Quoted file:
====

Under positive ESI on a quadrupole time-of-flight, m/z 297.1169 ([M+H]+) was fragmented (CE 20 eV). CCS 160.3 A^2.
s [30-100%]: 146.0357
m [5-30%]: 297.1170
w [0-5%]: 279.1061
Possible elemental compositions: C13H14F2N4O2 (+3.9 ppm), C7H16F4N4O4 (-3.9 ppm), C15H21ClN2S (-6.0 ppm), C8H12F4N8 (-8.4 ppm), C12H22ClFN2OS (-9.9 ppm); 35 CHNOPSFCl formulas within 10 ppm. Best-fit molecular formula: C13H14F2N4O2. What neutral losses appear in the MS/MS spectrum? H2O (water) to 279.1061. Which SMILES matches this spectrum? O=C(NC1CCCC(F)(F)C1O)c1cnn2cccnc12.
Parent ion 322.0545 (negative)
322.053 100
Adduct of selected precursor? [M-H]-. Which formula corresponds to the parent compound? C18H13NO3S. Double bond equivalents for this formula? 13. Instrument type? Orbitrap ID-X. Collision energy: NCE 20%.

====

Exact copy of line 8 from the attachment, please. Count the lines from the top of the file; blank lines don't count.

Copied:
Adduct of selected precursor? [M-H]-. Which formula corresponds to the parent compound? C18H13NO3S. Double bond equivalents for this formula? 13. Instrument type? Orbitrap ID-X. Collision energy: NCE 20%.